THE BLUE BONNET
Everybody on the set, please. . . .
we'll shoot this sequence now. Where
the devil is that script boy ? Call the
electrician . . .Call somebody, anybody, before I loose control . . . Excited? Excited! Who said I was EXCITED!!**!! Alright now, everybody
ready! Lights! Camera! Sound!
The first scene is taken in a downpour of rain. Picture a navy motor
launch creeping thru a welter of water, returning it's early morning load
of Golden Grainers and sundry stay-
out-all-nighters to the ship. As it
bumps to a landing alongside the
gangway, men streaming with moisture jostle for first place up the ladder. Some have rain clothes, some
not, all are wringing wet. As the
crowded boat thins out a strange thing
is seen . . . What can that be? Is
there a lady in the boat at this unusual
hour? The mysterious person jumps
for the first step and it isn't a woman;
it's a man in a ladies pale blue rain
cape! Despite the heavy rain several
stop on deck to laugh loud and long;
for the MAN wearing the lovely creation is Yelverton, Captain's Yeoman!
He has been incommunicado ever
Three cheers! From all hands comes
three lusty, hearty cheers as our good
friend and Shipmate, Pay Clerk D. E.
Pay, leaves the HOUSTON for the
last time. Nay, nay! my heckling
critics . . . Those hurrahs are not because we're glad to see him go . . .
just our way of paying tribute and
giving a send-off to a fine officer and
real gentleman. For twenty-two
months Mister Fay, in his quiet, unobtrusive manner skippered the Supply Office in such a way as to gain the
friendship and admiration of all who
contacted him. Ever smiling and glad
to be helpful however rough the going; is a candid camera shot of this
officer who, we predict, will go far in
his chosen profession. On February
5th, his orders came for transfer to
the Supply Corps, Asiatic Fleet. He
and Mrs. Fay are delighted with the
prospect of a pleasant sea voyage via
the S. S. President Adams, sailing
from Los Angeles enroute Manila, on
the 23rd of this month. Again we
wish them good fortune, and add:
Don't take any brass "clakkers."
The following excerpts are from a
letter delivered to the editor for indirect transmission to: Mr. "Bunny
Duck" Rock, Fireman, "A" Division.
Dearest "Popsie": "Sugar" still loves
her bald-headed "Daddy". Does oo'
still love your own little "Tootsie
Roll?" This's absolutely the last
straw! That this feature should sink
so low as to become a "Lovelorn" column . . . Well—it just isn't! Hereafter, the gentleman who lacks hirsute
adornment and resorts to banana
shampoos as a last resort, (Bulla
helped)—is strongly advised to take
care of his own love affairs. No third
party parts for us!
Week's Best Story: A Two Act
Playlet—Act One takes place in a cafe
where Hubbard, Chief Turret Captain, who guides the destiny of Turret One, has embibed too well and not
wisely. Second Act Curtain! Scene:
Cosy living room in apartment—Hubbard reclines on couch, weary from
the evening's excitement. A charming young lady sits and chats as our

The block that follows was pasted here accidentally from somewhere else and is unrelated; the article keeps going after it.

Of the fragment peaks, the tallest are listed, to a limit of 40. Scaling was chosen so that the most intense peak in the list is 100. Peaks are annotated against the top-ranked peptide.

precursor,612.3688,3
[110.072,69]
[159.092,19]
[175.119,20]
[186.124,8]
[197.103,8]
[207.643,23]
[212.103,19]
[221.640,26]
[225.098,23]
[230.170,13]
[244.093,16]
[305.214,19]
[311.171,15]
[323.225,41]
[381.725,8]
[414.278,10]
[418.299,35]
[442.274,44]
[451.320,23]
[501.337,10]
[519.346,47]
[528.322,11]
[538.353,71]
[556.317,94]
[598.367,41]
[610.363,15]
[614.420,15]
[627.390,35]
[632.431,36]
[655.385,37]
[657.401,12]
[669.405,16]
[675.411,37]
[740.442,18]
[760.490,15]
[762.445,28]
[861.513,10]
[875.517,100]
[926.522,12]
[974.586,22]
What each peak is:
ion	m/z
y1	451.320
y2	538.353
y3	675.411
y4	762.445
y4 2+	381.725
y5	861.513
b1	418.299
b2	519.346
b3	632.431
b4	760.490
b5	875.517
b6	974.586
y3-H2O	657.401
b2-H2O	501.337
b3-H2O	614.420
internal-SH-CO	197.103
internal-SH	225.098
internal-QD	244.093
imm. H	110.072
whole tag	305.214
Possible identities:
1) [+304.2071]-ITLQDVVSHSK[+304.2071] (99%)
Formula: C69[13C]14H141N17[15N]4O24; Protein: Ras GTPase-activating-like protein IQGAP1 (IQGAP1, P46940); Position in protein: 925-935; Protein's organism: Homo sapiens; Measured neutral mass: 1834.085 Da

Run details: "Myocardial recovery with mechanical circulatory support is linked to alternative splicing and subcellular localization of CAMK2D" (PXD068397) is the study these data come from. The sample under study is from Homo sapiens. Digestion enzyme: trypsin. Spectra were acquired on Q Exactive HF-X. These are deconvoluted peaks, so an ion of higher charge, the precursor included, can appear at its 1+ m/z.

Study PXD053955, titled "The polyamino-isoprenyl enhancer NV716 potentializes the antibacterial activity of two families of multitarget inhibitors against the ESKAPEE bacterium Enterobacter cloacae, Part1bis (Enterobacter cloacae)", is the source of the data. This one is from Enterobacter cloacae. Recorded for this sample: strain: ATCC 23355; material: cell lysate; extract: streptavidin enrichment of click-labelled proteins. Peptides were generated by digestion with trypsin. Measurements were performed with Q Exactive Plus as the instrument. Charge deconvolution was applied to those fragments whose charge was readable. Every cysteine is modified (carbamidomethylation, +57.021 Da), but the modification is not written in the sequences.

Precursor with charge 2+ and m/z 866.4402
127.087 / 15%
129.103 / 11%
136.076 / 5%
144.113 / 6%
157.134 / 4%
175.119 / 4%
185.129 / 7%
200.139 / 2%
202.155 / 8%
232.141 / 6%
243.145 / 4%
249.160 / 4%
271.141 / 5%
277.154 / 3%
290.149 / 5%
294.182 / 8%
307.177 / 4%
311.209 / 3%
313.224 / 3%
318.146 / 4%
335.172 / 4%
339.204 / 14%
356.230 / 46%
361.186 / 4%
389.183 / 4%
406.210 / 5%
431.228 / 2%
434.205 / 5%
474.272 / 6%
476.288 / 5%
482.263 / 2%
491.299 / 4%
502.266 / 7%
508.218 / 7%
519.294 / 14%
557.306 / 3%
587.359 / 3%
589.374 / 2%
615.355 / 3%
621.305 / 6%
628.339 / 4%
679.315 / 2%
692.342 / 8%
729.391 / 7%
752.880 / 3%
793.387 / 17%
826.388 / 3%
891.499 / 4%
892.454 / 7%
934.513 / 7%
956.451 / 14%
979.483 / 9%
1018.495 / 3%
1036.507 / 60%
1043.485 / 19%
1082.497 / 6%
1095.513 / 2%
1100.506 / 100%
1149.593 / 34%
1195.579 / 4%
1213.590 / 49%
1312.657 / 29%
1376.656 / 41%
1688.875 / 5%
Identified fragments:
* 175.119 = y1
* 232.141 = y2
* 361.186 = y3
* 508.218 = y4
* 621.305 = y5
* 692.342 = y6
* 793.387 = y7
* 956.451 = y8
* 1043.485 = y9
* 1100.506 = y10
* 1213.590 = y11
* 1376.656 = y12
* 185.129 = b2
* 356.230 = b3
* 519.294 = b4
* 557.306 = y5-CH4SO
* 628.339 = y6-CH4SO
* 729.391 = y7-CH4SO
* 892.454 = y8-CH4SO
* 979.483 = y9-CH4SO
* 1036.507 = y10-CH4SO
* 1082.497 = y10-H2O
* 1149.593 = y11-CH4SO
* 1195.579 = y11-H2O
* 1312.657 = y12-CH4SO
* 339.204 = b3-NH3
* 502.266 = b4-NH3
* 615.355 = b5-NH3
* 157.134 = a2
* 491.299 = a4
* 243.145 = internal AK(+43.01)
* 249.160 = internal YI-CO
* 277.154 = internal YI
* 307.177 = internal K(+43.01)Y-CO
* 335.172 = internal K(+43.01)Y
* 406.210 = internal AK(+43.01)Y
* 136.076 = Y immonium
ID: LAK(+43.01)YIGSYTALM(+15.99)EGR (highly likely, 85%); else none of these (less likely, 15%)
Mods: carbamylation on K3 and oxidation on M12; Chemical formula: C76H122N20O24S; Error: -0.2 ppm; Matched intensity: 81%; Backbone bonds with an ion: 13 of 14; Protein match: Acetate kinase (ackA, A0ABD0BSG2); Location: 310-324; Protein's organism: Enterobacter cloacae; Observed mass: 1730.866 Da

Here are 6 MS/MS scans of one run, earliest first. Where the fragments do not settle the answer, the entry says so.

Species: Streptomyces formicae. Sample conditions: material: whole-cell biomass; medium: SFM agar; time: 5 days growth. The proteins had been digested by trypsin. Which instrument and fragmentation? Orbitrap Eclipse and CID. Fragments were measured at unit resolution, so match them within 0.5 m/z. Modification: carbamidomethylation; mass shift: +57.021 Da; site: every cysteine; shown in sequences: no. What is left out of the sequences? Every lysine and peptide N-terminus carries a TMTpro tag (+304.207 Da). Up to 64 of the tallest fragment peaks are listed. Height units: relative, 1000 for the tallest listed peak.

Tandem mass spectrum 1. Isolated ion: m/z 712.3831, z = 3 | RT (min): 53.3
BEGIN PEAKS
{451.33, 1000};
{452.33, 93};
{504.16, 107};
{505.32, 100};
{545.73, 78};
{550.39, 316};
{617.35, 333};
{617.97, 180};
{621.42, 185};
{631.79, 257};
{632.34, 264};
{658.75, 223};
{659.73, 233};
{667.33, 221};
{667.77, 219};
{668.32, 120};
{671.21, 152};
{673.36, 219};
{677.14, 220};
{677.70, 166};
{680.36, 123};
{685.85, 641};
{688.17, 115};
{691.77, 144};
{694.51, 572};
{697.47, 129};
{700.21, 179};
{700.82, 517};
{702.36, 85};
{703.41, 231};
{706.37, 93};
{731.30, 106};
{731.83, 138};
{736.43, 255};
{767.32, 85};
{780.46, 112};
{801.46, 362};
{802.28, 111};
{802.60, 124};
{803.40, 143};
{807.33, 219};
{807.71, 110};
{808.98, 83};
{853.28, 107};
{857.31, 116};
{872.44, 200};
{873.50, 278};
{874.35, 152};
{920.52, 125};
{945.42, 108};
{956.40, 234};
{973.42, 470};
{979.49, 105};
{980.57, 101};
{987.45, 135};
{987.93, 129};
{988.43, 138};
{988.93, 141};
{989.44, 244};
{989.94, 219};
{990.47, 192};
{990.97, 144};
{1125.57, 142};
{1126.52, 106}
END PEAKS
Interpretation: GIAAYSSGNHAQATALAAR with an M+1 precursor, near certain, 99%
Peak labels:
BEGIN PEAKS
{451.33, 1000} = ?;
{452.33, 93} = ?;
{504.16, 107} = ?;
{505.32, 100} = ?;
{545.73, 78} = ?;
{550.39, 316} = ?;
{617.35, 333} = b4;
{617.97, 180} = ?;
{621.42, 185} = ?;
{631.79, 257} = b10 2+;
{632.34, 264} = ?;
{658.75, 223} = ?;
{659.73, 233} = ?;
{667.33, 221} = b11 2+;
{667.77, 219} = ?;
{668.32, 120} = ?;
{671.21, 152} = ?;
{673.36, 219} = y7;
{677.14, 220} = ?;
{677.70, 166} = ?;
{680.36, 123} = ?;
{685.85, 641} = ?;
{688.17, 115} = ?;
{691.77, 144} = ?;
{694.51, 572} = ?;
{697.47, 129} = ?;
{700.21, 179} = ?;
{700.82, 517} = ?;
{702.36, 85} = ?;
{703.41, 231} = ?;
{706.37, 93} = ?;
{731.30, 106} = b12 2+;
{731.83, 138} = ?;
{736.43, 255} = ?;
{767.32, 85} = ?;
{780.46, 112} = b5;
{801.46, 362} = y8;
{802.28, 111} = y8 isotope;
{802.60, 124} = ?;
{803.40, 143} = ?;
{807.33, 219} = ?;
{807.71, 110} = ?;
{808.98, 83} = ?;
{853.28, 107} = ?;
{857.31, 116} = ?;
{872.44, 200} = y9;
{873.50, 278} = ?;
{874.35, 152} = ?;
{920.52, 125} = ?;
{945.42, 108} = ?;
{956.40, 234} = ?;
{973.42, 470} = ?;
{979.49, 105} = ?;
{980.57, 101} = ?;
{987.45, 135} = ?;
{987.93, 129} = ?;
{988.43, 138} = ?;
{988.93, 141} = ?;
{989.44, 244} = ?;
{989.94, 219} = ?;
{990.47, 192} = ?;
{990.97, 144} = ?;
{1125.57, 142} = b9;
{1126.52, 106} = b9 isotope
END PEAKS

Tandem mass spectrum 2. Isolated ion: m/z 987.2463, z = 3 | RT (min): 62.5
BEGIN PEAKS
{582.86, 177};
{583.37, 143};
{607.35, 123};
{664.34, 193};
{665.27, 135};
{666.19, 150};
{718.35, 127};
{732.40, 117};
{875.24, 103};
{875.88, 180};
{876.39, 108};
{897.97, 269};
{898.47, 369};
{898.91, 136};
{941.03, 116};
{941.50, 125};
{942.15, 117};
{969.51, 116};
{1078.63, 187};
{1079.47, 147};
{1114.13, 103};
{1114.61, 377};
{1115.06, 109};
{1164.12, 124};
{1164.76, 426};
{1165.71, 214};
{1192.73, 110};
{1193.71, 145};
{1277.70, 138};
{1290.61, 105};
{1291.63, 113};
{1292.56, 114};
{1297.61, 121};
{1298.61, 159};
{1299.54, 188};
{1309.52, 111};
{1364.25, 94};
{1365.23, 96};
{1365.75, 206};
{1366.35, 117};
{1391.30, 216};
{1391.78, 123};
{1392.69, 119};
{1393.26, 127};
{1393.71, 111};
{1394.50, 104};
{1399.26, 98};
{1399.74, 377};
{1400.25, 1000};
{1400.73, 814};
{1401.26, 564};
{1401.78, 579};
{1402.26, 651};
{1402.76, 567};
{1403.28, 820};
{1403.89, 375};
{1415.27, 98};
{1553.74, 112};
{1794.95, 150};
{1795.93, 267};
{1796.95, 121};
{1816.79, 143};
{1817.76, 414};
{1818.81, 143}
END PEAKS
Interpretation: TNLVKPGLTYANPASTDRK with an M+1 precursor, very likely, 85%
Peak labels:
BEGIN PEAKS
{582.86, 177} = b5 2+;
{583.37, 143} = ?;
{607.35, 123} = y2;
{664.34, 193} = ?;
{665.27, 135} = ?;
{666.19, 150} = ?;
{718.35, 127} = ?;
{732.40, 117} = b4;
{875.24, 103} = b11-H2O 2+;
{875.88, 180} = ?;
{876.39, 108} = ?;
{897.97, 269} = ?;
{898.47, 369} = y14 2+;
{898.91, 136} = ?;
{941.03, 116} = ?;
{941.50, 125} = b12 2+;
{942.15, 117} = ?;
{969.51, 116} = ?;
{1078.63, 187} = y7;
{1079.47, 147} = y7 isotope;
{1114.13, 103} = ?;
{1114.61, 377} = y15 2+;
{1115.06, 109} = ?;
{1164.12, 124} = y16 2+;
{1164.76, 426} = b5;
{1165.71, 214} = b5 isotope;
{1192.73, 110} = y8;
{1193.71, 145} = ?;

hero's head nods—and then—his eyes
close; he's asleep! Quickly she climbs
to the seat of a chair . . . What on
earth is she doing? With rapt expression and elaborate gestures she
begins to read the old familiar lines:
"Romeo, my Romeo! Wherefore art
thou . . ." "Romeo" really wasn't
asleep though . . . Imagine the Chief's
amazement and mental confusion
when he found he was too shaken to
get up and put a stop to the "playacting". It went on and on . . .
A late report gives this startling
information: Borghettii big-money-
man of the "F", finally came out on
the winning end of a bet. John Goss,
the "M" Division's big Little Boy was
the contributor of a "fin". How did
the Fire Controlman know Louis
wouldn't serve a K. O. to Pastor?
Maybe experience is a good teacher ..
Picture: Dale Hubbard, eccentric
trombonist in the COMSCOFOR Band,
on his hands and knees in front of his
music stand, instrument and case lying forgotten beside him. By all that's
peculiar! What is he up to? Answer: Reading an old newspaper that
happened to be spread on deck under
his feet where he was practicing.
"S.mitty" and his crew of "3rd" Division buccaneers were out bright and
early last Sunday morning finishing
up leftover paintwork. Guess it's the
"Simon Legree" in him . . .
Yelverton again! Get off the set
Greedy! Trying to hog the whole
show? Oh! What's the use . . . Anyhow, at long last he's to don the anxiously anticipated "buttons" on the
thirteenth. They'll look good on that
ladies raincoat! The CPO Quarters
is humming with lavish plans for the
Yeoman's initiation into the sacred
Order of Hack Drivers.
A bit on the serious side: Thanks
to our Captain for the much needed
writing room. When finished the
eight chair space with it's substantial furniture is not only going to look
nice, it will be appreciated and put to
excellent use. There'll be no reasonable excuse then for neglecting that
letter to the home folks. . . Don't forget! Send the "Bonnet" home. . .
Extra copies always available in the
Recreation Compartment. Box on forward bulkhead. . . Innumerable suggestions have been received concerning the possibility of giving a
Ship's Dance soon after returning
from San Diego. A good old Houston
shindig is about due; how about it
gang? Remember the swell times of
From The Grab Bag: Durant, the
"A's" ex-speed king takes the award
for nonchalance. Stepping from an
automobile that had just sliced a
lamp post off at it's base, he sighted
a pert little thing in chic street costume. Without a backward glance at
the demolished car he remarked:
"Gosh! Ain't she pretty?" Lottman of
the Ice House is another lad smitten
with L. A. scenery. His habitual smile
indicates love, or is it just the scenery.
CUT! Everybody off the set. . .
until next week. So Long!